Pramudita, Pramuditā: 8 definitions
Pramudita means something in Buddhism, Pali, Hinduism, Sanskrit, Marathi. If you want to know the exact meaning, history, etymology or English translation of this term then check out the descriptions on this page. Add your comment or reference to a book if you want to contribute to this summary article.
Mahayana (major branch of Buddhism)Source: Wisdom Library: Maha Prajnaparamita Sastra
Pramuditā (प्रमुदिता) or Pramuditābhūmi refers to the “joyous bhūmi” and represents one of the ten Bodhisattva grounds (bodhisattabhūmi), according to the Daśabhūmikasūtra, or Daśabhūmīśvara, as mentioned in the 2nd century Mahāprajñāpāramitāśāstra chapter 52.—Pramuditā-bhūmi is also known as “rab tu dgaḥ ba, houan hi or ki hi”.—
The Bodhisattva-mahāsattva who is in the first ground (pramuditā-bhūmi) should fulfill ten preparations:
- The strength of his high aspiration by means of the method of non-apprehending.
- The equality of mind towards all beings by not apprehending any being.
- The generosity of not apprehending either gift or giver.
- The good services rendered to good friends by not deriving any pride from them.
- The search for the Dharma by means of the non-apprehension of all the teachings.
- The continual departure from the world by the non-apprehension of the householder life.
- Taking delight in the Buddha’s body by the non-apprehension of the major and minor marks.
- The propagation of the Dharma by the non-apprehension of the subdivision of this Dharma.
- The destruction of pride and vanity by the non-apprehension of any superiority whatsoever.
- Truthful speech by means of non-apprehension of any speech.
Mahayana (महायान, mahāyāna) is a major branch of Buddhism focusing on the path of a Bodhisattva (spiritual aspirants/ enlightened beings). Extant literature is vast and primarely composed in the Sanskrit language. There are many sūtras of which some of the earliest are the various Prajñāpāramitā sūtras.
General definition (in Buddhism)Source: Wisdom Library: Dharma-samgraha
Pramuditā (प्रमुदिता, “rejoicing”) or Pramuditābhūmi refers to the first of the “ten stages of the Bodhisattva” (bhūmi) as defined in the Dharma-saṃgraha (section 64). The Dharma-samgraha (Dharmasangraha) is an extensive glossary of Buddhist technical terms in Sanskrit (eg., dhūmi). The work is attributed to Nagarjuna who lived around the 2nd century A.D. Pramuditā is also included in the “thirteen stages of the Bodhisattva” (trayodaśa-bhūmi).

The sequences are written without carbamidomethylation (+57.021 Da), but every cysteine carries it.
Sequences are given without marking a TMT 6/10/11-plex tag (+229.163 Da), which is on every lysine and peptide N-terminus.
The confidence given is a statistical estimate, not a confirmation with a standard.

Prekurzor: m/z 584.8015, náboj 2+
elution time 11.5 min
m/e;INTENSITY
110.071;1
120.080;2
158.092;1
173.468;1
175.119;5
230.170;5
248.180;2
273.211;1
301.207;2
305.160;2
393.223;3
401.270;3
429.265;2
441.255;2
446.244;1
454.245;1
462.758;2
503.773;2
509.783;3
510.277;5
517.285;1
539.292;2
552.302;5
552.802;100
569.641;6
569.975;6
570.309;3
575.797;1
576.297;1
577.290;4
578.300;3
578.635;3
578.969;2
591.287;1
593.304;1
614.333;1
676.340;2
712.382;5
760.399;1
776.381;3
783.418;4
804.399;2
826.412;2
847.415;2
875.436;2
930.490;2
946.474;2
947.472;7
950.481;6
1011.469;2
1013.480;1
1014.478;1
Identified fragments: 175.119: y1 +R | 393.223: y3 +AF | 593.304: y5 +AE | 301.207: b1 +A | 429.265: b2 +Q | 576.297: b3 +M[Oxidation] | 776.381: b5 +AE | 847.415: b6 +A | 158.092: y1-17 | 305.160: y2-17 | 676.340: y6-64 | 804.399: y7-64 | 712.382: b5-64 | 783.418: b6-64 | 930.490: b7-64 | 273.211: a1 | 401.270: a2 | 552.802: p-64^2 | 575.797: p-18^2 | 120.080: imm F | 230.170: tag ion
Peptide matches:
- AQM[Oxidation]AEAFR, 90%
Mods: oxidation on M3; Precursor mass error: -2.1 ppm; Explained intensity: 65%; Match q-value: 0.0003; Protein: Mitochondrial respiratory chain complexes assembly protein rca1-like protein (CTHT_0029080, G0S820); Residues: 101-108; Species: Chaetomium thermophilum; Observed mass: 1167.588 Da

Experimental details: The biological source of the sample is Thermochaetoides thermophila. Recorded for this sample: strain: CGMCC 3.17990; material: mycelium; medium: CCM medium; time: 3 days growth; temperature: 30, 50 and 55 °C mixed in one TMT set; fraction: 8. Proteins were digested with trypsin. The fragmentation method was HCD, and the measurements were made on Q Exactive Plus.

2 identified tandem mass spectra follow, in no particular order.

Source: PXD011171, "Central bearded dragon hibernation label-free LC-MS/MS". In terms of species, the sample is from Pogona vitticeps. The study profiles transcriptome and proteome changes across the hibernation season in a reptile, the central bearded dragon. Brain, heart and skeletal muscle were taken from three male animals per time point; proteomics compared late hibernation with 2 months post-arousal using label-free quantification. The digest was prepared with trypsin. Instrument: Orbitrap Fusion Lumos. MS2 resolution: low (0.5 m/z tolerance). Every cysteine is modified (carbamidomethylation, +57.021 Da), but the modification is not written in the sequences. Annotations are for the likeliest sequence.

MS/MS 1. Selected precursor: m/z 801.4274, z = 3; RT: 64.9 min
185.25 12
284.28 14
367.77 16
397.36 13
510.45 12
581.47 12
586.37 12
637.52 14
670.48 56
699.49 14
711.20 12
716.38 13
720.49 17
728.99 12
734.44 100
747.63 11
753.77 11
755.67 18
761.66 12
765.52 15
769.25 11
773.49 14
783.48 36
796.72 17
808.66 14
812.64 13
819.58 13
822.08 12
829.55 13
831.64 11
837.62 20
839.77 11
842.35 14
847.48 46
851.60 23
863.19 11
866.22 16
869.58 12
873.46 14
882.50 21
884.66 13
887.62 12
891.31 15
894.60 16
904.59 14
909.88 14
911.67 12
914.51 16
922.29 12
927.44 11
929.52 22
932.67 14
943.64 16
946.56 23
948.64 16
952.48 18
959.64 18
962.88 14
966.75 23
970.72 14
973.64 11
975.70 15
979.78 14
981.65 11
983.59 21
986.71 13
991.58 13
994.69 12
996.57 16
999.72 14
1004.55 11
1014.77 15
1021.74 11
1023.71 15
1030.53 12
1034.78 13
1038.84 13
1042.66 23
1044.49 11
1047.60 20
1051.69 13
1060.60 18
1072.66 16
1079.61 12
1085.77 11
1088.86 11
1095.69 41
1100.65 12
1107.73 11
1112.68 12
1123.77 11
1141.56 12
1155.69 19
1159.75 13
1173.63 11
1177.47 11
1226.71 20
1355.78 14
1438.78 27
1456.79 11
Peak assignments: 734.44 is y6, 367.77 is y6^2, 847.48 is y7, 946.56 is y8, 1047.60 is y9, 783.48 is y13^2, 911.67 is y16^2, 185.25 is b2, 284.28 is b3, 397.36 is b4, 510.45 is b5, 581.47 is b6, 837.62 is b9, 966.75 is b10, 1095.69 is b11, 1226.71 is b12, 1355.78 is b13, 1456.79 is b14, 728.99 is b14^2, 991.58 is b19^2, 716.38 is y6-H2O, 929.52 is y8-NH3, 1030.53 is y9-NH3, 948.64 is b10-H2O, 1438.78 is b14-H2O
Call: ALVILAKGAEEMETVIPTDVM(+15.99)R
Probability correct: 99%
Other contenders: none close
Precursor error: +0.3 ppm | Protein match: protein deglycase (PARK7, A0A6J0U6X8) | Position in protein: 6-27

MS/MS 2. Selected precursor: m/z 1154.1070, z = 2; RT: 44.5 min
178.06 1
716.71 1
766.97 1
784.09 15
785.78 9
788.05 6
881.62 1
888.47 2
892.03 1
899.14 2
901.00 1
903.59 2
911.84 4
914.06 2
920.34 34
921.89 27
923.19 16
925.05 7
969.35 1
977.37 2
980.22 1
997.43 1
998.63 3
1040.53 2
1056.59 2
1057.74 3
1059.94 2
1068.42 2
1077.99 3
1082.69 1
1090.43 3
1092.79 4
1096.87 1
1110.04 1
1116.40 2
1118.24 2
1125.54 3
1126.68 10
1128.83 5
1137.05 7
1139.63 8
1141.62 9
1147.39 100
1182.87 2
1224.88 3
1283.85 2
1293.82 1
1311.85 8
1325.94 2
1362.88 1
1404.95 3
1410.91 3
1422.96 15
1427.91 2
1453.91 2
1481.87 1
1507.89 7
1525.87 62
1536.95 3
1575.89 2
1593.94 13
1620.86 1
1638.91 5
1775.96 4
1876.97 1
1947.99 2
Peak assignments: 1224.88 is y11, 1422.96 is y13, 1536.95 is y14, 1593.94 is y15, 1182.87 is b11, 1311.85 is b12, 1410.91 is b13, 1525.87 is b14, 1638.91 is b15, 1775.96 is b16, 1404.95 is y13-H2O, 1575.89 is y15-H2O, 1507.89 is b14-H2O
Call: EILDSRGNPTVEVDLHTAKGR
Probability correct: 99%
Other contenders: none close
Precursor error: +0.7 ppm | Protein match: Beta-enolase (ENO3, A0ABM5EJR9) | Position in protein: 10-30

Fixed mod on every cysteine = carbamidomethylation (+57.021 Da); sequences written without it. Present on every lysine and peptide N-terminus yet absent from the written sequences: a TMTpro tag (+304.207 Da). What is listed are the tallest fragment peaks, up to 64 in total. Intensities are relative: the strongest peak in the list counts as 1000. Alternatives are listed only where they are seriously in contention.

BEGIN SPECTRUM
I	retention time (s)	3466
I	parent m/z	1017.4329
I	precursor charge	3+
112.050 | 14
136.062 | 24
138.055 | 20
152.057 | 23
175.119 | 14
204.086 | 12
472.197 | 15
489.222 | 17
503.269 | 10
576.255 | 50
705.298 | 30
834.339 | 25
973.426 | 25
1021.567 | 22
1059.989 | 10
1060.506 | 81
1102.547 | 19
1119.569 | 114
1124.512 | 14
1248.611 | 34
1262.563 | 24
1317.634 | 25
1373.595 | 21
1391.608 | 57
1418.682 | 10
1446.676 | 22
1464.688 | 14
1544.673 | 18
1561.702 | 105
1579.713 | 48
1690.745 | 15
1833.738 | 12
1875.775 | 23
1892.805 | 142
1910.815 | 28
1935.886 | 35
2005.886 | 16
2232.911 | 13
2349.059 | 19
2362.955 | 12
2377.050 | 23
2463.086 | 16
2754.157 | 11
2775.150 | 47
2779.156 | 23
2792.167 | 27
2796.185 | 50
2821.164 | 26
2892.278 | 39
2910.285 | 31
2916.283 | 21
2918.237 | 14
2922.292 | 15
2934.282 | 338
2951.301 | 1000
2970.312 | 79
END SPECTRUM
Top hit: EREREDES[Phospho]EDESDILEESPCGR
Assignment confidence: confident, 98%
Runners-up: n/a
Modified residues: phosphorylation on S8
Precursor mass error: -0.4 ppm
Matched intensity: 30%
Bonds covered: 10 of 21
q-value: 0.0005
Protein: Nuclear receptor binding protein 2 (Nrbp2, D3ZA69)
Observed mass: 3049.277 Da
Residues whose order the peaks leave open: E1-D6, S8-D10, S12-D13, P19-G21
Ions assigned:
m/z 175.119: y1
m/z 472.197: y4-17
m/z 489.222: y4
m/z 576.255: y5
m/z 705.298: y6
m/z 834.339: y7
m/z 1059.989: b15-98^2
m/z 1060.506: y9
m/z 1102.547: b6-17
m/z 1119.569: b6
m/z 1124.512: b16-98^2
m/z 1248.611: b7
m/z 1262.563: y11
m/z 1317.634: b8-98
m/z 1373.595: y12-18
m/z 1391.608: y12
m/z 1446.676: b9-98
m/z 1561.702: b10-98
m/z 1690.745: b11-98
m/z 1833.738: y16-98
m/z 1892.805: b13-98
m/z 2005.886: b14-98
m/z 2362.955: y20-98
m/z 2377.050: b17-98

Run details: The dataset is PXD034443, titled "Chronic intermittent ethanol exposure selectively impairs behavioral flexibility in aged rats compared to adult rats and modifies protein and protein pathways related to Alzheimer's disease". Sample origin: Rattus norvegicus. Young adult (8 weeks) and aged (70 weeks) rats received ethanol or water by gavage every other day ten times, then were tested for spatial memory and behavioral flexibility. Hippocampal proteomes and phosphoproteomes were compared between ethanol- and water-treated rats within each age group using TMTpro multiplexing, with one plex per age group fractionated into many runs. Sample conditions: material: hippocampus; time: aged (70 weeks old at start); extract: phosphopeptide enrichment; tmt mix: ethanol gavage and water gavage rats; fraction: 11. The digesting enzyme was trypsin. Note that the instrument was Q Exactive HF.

Languages of India and abroad
Marathi-English dictionarySource: DDSA: The Molesworth Marathi and English Dictionary
pramudita (प्रमुदित).—a S Pleased, delighted, rejoiced.
Marathi is an Indo-European language having over 70 million native speakers people in (predominantly) Maharashtra India. Marathi, like many other Indo-Aryan languages, evolved from early forms of Prakrit, which itself is a subset of Sanskrit, one of the most ancient languages of the world.
Sanskrit-English dictionarySource: DDSA: The practical Sanskrit-English dictionary
Pramudita (प्रमुदित).—p. p. Delighted, glad, pleased, happy; प्रमुदितकटपूतनोत्तालवेताल (pramuditakaṭapūtanottālavetāla) ...... Māl.5.23.
-tam 1 Gladness, gaiety.
2) One of the 8 Sāṅkhya perfections.Source: Cologne Digital Sanskrit Dictionaries: Edgerton Buddhist Hybrid Sanskrit Dictionary
Pramuditā (प्रमुदिता).—(also muditā, q.v., 2), name of the first bodhisattva-bhūmi: Mahāvyutpatti 886; Dharmasaṃgraha 64; Daśabhūmikasūtra 5.7 etc.; Laṅkāvatāra-sūtra 226.15; Śikṣāsamuccaya 10.17; °tāyāṃ tu paṭhyate Śikṣāsamuccaya 11.3; Daśabhūmike pramudita-(read °tā-)-bhūmi-nirdeśam āra- bhya Bodhisattvabhūmi 332.20-21.Source: Cologne Digital Sanskrit Dictionaries: Shabda-Sagara Sanskrit-English Dictionary
(-taḥ-tā-taṃ) Pleased, glad, content, happy. E. pra excess, mud to be pleased, aff. kta .Source: Cologne Digital Sanskrit Dictionaries: Cappeller Sanskrit-English Dictionary
Pramudita (प्रमुदित).—[adjective] glad, merry, gay; [neuter] joy, delight.
Sanskrit, also spelled संस्कृतम् (saṃskṛtam), is an ancient language of India commonly seen as the grandmother of the Indo-European language family. Closely allied with Prakrit and Pali, Sanskrit is more exhaustive in both grammar and terms and has the most extensive collection of literature in the world, greatly surpassing its sister-languages Greek and Latin.
See also (Relevant definitions)
Full-text (+3): Pramuditahridaya, Satpramudita, Pramuditavadana, Pramuditapralambasunayana, Nityapramudita, Asatpramudita, Apramodamana, Apramudita, Apramoda, Pramuditabhumi, Pramodamana, Bhumi, Cancalakshi, Gauri, Bodhisattabhumi, Dashabhumaka, Bodhisattvabhumi, Mud, Udagra, Mudita.
Search found 5 books and stories containing Pramudita, Pramuditā, Pra-mudita, Pra-muditā; (plurals include: Pramuditas, Pramuditās, muditas, muditās). You can also click to the full overview containing English textual excerpts. Below are direct links for the most relevant articles:
Maha Prajnaparamita Sastra (by Gelongma Karma Migme Chödrön)
Act 7.5: Scattering of flowers over the Buddha < [Chapter XIV - Emission of rays]
Note (2). The ten Bodhisattva grounds or abodes < [Chapter XX - (2nd series): Setting out on the Mahāyāna]
Note (3). The ten grounds shared by adepts of the three vehicles < [Chapter XX - (2nd series): Setting out on the Mahāyāna]
A Dictionary Of Chinese Buddhist Terms (by William Edward Soothill)
The Natyashastra (by Bharata-muni)
Bodhisattvacharyavatara (by Andreas Kretschmar)